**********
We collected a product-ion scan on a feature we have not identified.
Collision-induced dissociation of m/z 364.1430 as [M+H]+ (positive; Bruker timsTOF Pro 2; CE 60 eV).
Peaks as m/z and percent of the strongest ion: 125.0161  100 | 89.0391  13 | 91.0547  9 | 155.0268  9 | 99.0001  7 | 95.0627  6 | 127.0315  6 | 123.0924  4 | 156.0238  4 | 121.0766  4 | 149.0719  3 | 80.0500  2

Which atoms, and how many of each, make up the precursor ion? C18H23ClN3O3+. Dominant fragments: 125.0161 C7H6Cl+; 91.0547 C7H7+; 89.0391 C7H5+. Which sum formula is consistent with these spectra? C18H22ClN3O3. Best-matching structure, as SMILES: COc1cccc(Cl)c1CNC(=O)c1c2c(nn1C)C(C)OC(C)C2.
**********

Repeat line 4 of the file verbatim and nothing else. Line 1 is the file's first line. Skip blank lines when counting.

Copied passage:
Which atoms, and how many of each, make up the precursor ion? C18H23ClN3O3+. Dominant fragments: 125.0161 C7H6Cl+; 91.0547 C7H7+; 89.0391 C7H5+. Which sum formula is consistent with these spectra? C18H22ClN3O3. Best-matching structure, as SMILES: COc1cccc(Cl)c1CNC(=O)c1c2c(nn1C)C(C)OC(C)C2.